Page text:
chancelleries.
But beyond the borders of his vastly expanded
empire, affairs are not wholly to Herr Hitler's
liking. England was cited as an example of the
undependability of democracies, from the totali-
tarian viewpoint. Tenure of office is uncertain.
Were Prime Minister Chamberlain to be suc-
ceeded by a Duff Cooper, or an Anthony Eden,
or a Winston Churchill, the present happy rela-
tions between Berlin and London might be
abruptly terminated.
All this is sound enough reckoning, too. In
democracies where the people choose their gover-
nors, Prime Ministers, Premiers, Presidents come
and go, and the old order periodically gives way
to the new. But there is no forever, either, in the
history of dictatorships or dynasties. Like ordin-
ary mortals, Kings are as grass in the fields; the
wind passeth over them and they are gone. The
"Hoch der Kaiser" of Germany's yesterday shares
the dusty death of imperial Rome's "Hail

SOMETHING OUGHTA BE DONE
While fumbling through the mail
drawer yesterday, carefully avoiding'
bills and poison pen letters, in searcht
of my weekly bulletin from the Lonelyt
Hearts Club, I found a letter from a
correspondent at the Pi Phi house
which made me wonder what things
are coming to around here anyway.'
I read it over carefully, then I read
it over again just to be sure I had not
made a mistake. Then I noticed I
was trying to read it upside down so
I turned it over and started again. It
was still practically the same since=
the scrawl was all but undecipherable.
But if what I was able to make out is
true, then someone has been taking
off his shoes and maybe his socks in
Ec class.
Now I often take off my shoes lately
because I am breaking in a new pair
but it seems that this person does it
to startle his classmates by poking his
nude dogs up into the air in a spirit
of bravado when the prof's back is
turned. This flabbergasts everyone
more than somewhat and embarrasses
the Pi Phi because he is given to
waving his feet over her head which
is disconcerting to say the least. I
suppose when the teacher turns
around, the funny boy plays "This
Little Pig Went To Market" with his
toes. I don't know how to explain
the phenomenon unless it is the late
spring we are having.
SENIORS . . . CLASS OF '39!
WATCH FOR THE GREATEST.
POLITICAL PARTY EVER TO HIT
MICHIGAN . . . ASTOUNDING,
LOVELY, GLAMOROUS.
SHADES OF CHICK SALE
Anti-New Deal sentiment flared in
the Delta Gain house a couple of
mornings ago. The ill feeling towards
Mr. Roosevelt and his W.P.A. was
engendered by an old Halloween gag,

in the Union. All upper Michigan
men are cordially invited. ,
All wives of students and internes
of the University are invited to at-
tend an informal tea sponsored by the
Michigan Dames Oct. 18, from 3:30r
to 5:30 at the home of Mrs. Alexan-
der G. Ruthven, 815 S. University
Ave. Special effort is being made to
contact all newcomers and they are
requested to call Mrs. Raskin, 6388,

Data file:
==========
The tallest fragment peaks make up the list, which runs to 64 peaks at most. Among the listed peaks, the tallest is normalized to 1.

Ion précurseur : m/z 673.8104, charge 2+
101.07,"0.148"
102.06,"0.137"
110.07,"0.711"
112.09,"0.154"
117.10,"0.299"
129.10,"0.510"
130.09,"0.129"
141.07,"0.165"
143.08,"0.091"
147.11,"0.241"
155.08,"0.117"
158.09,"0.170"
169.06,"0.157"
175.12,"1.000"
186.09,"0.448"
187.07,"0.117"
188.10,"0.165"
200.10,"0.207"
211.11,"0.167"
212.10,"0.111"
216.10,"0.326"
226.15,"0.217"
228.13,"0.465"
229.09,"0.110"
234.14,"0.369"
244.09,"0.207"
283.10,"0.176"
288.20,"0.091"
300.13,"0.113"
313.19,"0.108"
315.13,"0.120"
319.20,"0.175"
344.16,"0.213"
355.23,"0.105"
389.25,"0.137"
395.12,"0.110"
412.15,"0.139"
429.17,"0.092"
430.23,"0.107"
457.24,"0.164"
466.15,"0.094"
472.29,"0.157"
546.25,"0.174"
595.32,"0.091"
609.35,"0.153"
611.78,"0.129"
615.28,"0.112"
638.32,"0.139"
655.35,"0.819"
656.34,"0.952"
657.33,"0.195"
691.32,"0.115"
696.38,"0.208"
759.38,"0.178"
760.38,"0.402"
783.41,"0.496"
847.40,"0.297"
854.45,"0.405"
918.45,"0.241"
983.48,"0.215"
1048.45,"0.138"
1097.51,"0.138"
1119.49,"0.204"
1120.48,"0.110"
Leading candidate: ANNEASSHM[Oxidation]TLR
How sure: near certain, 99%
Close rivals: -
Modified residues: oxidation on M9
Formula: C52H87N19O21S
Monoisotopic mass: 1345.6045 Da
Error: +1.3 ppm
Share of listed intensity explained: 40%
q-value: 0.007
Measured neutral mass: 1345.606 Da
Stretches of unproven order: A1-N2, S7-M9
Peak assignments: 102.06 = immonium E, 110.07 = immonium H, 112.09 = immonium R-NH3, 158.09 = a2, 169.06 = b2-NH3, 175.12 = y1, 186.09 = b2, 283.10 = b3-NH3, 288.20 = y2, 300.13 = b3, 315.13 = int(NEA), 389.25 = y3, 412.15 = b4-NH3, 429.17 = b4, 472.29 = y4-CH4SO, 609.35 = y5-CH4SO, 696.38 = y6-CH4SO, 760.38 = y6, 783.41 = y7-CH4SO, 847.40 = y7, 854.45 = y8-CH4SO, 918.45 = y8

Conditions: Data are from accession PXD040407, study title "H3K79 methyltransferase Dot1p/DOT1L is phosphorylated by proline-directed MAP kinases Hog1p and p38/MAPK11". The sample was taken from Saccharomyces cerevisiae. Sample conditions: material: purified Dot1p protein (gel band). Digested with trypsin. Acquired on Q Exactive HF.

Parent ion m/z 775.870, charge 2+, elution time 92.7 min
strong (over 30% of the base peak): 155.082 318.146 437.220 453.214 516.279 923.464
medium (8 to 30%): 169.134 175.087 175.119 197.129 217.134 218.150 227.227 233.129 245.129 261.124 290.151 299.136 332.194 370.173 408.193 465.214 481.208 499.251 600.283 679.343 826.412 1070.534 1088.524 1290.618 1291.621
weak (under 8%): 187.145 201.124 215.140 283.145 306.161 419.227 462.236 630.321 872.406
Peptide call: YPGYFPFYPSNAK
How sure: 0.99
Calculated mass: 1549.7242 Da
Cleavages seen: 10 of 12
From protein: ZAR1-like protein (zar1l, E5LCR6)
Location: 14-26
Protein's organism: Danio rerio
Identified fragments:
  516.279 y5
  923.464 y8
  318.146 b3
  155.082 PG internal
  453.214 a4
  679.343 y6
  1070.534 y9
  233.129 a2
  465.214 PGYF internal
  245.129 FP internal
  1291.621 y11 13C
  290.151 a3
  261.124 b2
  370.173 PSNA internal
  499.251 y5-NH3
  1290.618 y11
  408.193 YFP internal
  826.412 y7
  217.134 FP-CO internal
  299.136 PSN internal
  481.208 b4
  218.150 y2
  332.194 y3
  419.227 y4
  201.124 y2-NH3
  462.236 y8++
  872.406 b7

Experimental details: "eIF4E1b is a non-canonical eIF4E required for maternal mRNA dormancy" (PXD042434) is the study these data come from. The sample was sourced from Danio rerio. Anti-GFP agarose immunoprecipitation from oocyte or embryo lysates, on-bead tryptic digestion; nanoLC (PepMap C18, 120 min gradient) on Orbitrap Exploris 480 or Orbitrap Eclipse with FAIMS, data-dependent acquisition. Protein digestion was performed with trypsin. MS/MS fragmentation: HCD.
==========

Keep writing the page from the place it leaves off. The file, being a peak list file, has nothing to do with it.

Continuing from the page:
in the evening.
'The first regular meeting will be
held Thursday, Oct. 20 at 8 p.m.
Please note the change from the regu-
lar meeting time.
Lutheran Student Club will meet at
5:30 p.m. Sunday for social hour and
supper. Prof. James K. Pollock will
speak at the discussion hour at 6:45
on the "Present Crisis in Europe."
All Lutheran students and their
friends are invited.
Churches
First Methodist Church. Morning
worship at 10:40 o'clock. Dr. C. W.
Brashares will preach on "Kingdom
of Earth." The choir is singing the
motet "God Be In My Head" by
Walford Davies, a choral arrangement
of the Crusader's hymn by Christian-
to discourage rushees by implying that
the Delta Gams do not have all the
modern facilities. Later in the day
when workmen came, demanding

The Hiawatha Club will
smoker at 8 o'clock Monday

hold a
evening

First Congregational Church' Corn-
er of State and William.
Minister, Rev. Leonard A. Parr,
D.D., Litt. D.
10:45 a.m. Service of worship. The
subject of Dr Parr's sermon will be
'Putting a Pedometer on Your Reli-
gion." The soloist this week will be
Mrs. Hardin Van Deursen, who will
sing,, "Come Now, Let Us Reason To-
gether," by Stebbins. Miss Mary
Porter, organist, will play "Vision"
and "Scherzo-Finale" by Rheinber-
ger, and the chorus choir under the
direction of Mr. Donn Chown will sing
"Jesu, Joy of , Man's Desiring," by
Johann Sebastian Bach.
6 p.m., Student Fellowship Supper.
After supper, Dr. Paul M. Cuncannon
will speak on the issues of the na-
tional election.
First Baptist Church and Roger
Williams Guild, Sunday, 9:45 a.m.
University Students Class at Guild
House. A series of discussions on
"How theABiblical Writings Originat-
ed and Came into the Present Form."
The class is led by Dr. Howard Chap-
man, University pastor.
z10:45 a.m. Morning Worship at the
church. The Rev. Robert Allen Selby,
Ph.D., Baptist minister at Penn State
College, will preach. Topic, "Loving
the Unlovely." _6 p.m. The Roger
Williams Fuild, student organization,
will have as speaker for the evening
program Prof. Carl Dahlstrom,.mof
the English Department of the Col-
lege of Engineering, whose subject
will be "The Magnetism of Jesus."
A happy social hour follows when
refreshments are served
Unitarian Church, Sunday morning,
11 a.m. Mr. Marley will speak on
"Two Men of Mexico."
7:30 p.m. Liberal Students' Union.
First of Youth Adventure Series,
Youth Adventures in Politics: Mar-
tin Dworkis, World Youth Congress
at -Vassar. Charles Buck, L.I.D. in
New York City.
Church of Jesus Christ of Latter
Day Saints. Sunday school and dis-
cusson group. Sunday, 9 a.m. Chapel
in the Women's League House.
Disciples Guild (Church of Christ).
10:45 a.m., Morning worship, Rev.
Frederick Cowin, Minister.